In part two of our newsletter strategy series, we explore ingenious brands that have carefully crafted their strategy to provide thought-provoking and digestible information, via inbox.
If you ask Lena Dunham if the newsletter is a dying medium, she’d — hilariously — put you in your place. After all, she should know: A few years ago, she launched the uber-popular Lenny Letter, which explores a wide range of topics, primarily relating to female activism and feminism. Now owned by media powerhouse Condé Nast, this weekly distribution is opened — and devoured — by millions.
This niche approach is just one example of personalities, writers and brands who are nailing the art of content newsletters. Though Lenny found near-instant success, thanks to a celebrity founder, sourcing inspiration and ideas from newsletters like Lenny is the best place to begin developing your strategy. Here’s why newsletters remain relevant, and why you should follow the path of those leading the surge:
The need for newsletters
Yali Saar is the CEO of Tailor Brands, which boosts an impressive community of seven million creatives who execute logos, brands and other design materials. As a modern digital company, they’ve pivoted their strategy to reflect the demands of various consumers and companies, and Saar says email content is up there on the high-priority list. “Emails were always a good marketing channel, but over the years we realized that they could also be a way for us to enrich our product and provide extra value to our customer. Newsletters are basically an extension of your product that allows you to bring back customers that might have been lost otherwise,” she explains.
Why not just use a blog? Though many newsletters, including Lenny, do have a .com destination, the bulk of the engagement comes from paging through their inbox, not various posts. As Saar explains, with a blog, the tricky part is getting them there, which isn’t always easy. And sometimes, if your site is wonky or they have a negative experience, you quickly lose your opportunity to keep their attention. Saar says a with a newsletter, you can redo this experience and give him/her a reason to come back and give you a second chance. In fact, she notes many brands and customers are using blogs for SEO-driven goals, and newsletters to actually provide engaging content.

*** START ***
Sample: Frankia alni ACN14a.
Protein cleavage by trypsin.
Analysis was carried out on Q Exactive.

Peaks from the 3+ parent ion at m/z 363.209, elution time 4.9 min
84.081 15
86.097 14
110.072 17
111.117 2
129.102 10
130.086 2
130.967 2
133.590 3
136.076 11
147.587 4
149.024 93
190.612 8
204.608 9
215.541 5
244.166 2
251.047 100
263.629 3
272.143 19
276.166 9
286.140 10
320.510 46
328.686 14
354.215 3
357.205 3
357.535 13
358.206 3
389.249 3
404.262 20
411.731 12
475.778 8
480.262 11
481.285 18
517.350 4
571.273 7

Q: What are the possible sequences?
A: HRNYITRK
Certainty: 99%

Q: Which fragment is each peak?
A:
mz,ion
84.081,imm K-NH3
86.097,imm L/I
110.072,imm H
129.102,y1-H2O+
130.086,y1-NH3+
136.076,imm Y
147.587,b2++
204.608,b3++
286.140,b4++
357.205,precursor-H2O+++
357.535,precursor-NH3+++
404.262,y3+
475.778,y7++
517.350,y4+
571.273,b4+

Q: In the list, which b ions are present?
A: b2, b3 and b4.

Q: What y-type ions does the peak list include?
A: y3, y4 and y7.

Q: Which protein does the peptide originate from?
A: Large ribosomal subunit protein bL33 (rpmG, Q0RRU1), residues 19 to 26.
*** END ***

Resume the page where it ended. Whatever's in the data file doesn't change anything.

Career coach Jill Tipograph stresses the responsibility of a brand to deliver the newsletter promised — whether you’re a travel journalist providing city guides or a shoe company offering an insider perspective on your production process. This will ensure the newsletter is an engine to meet goals and attract more readers, building your reputation and expertise in your respective industry.
The ultimate goal of any brand is to convert a subscriber or a consumer into a customer, then to build loyalty to encourage repeat business. And lastly, for them to tell others about the brand information and newsletter.
Brands that get it. Take a page out of the rule books of these popular emails and apply them to your best practices.
Branding expert Wendi Weiner says it best when she explains how newsletters can be much more targeted and personalized as a form of content marketing. You can even have various editions — news, travel, food, business, you name it — to ensure you’re reaching the right demographic in the right way. Real-time data also allows for quick edits and retargeting, making the business of emails more fluid and fast.
These brands have managed to curate the experience, resulting in endless subscribers — and sure, fame:
Tipograph describes Lenny as a glimpse into culture and societal moments, trends and issues, but with a special differentiator. Instead of lumping all headlines into one long email, they tackle one topic at a time, weekly — and they attract a slew of impressive writers to develop and share their renowned voices. This sets their content apart, since it is always well-written and provoking.
Apart from smart reads, it also widens the reach of your subscribers, since influential leaders in the content space tend to share pieces of work they’re proud of. And with the seal of approval from Dunham, it is that much more appealing to talented wordsmiths to join the masthead.